Religious Celibacy: A Sign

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Religious Celibacy as a Sign is something material or external that indicates the presence or existence of something else. It signifies or points to reality.[1] The vow of Celibacy is a sign which essentially points to Christ, His Church and His future kingdom. It can therefore be described as a Christological, Ecclesiological and Eschatological sign.[2]

Celibacy is a profound love and imitation of Christ and so is a Christological Sign. As the life of Jesus was directed toward the proclamation of the presence and the coming of the Kingdom of God in spirit of love and service (Agape), so are religious the light and salt of the world (Mt 5: 13-14), towards the same end. He renounced physical, sexual gratification, or intimate expression, and the companionship of a life partner. Christ shows us in His celibate life a way of giving ourselves totally to the Kingdom (Mt. 9:12). Jesus also shows us the meaning of faith; a faith which must be expressed by a free action that God alone suffices; that God alone brings me to self-regulation and fullness of life.

As an Ecclesiological Sign, Consecrated Celibacy is a sign of the Church. “It embraces and gives witness, in a visible way, to the Church’s relationship with Christ as spousal relationship of total oneness.”[3] Celibates who embraced consecrated chastity place themselves at the total service of the Church, at the service of Redemption, following the chaste and pure Christ whose love and service extends to all people.[4] This undivided love, expressed concretely in apostolic mission, is not merely utilitarian. We do make a vow of Celibacy in order that we may live more a life totally dependent on faith, hope and love. Our undivided love for Christ is a sacrament of Christ’s undivided love for the Church.[5] Celibates in a special way, share in the Church’s spousal relationship with Christ, by being exclusively set apart for Him.[6] Celibacy is a reminder of our final end in eternity and so is also an Eschatological sign. It points to the eternal heavenly condition of human beings after their resurrection, when there will be no marriage and we shall be totally united to God as with a spouse. Celibacy thus becomes a manifestation of the grace and the constant call to transcendence. It is also a manifestation of faith and hope in God; a belief that in the final reality we will be taken up into God where there’s no more weeping or gnashing of teeth; no emptiness of loneliness or unfulfilled desires, where there will be eternal communion and blessedness with the Father; where love will reign through Consecrated Celibacy. Celibates live this already here on earth.[7]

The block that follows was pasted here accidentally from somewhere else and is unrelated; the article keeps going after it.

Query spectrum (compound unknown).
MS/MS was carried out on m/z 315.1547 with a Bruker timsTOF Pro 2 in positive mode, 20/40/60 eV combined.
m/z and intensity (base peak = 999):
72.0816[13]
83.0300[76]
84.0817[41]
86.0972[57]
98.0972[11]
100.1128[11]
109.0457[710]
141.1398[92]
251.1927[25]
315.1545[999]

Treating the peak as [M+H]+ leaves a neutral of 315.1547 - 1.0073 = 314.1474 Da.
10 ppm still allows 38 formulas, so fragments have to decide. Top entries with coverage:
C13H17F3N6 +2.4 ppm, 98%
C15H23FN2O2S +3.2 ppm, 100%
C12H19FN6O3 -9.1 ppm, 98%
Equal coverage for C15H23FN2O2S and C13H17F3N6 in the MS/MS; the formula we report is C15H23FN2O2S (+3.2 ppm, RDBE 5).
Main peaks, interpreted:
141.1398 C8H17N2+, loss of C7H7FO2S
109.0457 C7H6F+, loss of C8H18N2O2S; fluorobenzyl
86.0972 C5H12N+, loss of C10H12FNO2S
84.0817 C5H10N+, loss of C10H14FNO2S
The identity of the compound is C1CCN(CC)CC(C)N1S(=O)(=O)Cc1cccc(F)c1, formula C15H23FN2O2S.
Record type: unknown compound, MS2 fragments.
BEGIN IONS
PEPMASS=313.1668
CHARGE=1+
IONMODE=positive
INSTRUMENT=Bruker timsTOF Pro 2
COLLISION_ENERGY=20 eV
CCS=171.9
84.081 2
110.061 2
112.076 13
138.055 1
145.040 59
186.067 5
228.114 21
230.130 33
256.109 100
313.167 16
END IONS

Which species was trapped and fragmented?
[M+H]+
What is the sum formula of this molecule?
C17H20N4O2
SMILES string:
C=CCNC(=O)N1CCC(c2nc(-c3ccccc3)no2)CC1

Religious are called to witness to the love and relatedness of God because God’s new reign has caught up with people. It is not an eschatological sign reminding us that our true home is in heaven. It is a sign that God’s love has struck roof in our earthly and human condition.[8] Consecrated Celibacy is an efficacious means of directing the spiritual and natural energies of the person for the Kingdom of God. Loving God unconditionally involves loving one’s fellowmen. The goal of Celibacy is to bring the human nature to perfection in love: for religious, in the radical love of God. Freedom of heart means the release from egoism, in an integrated psyche that seeks God alone.

[1] Webster’s Ninth New Collegiate Dictionary, USA: Merriam-Webster Inc., 1991.
[2] The Rule & The Constitution of the “Missionaries of Jesus”, The Rule and Life of the Brothers and Sister of the Third Order Regular of Saint Francis: ‘The Life of Chastity for the sake of the Kingdom,’ Chapter IV, Article 17.
[3] Anthony Malaviaratchi; Initiation Into Religious Life, ibid., p. 107.
[4] The Rule & The Constitution of the “Missionaries of Jesus”, Constitution of Missionaries of Jesus: ‘Our Life of Consecrated Chastity’ – Means to Live our Vow of Chastity, Chapter VI, Article 29.
[5] Directory of the Missionaries of Jesus, ‘Our Life of Consecrated Chastity,’ Chapter VI, 25.
[6] Ibid., p. 107.
[7] Joyce Ridick, Treasures in Earthen Vessels; The Vows, ibid., p. 50 -52.
[8] Diarmuid O’Murchu, Religious Life A Prophetic Vision: Hope and Promise for Tomorrow, ibid., p. 134.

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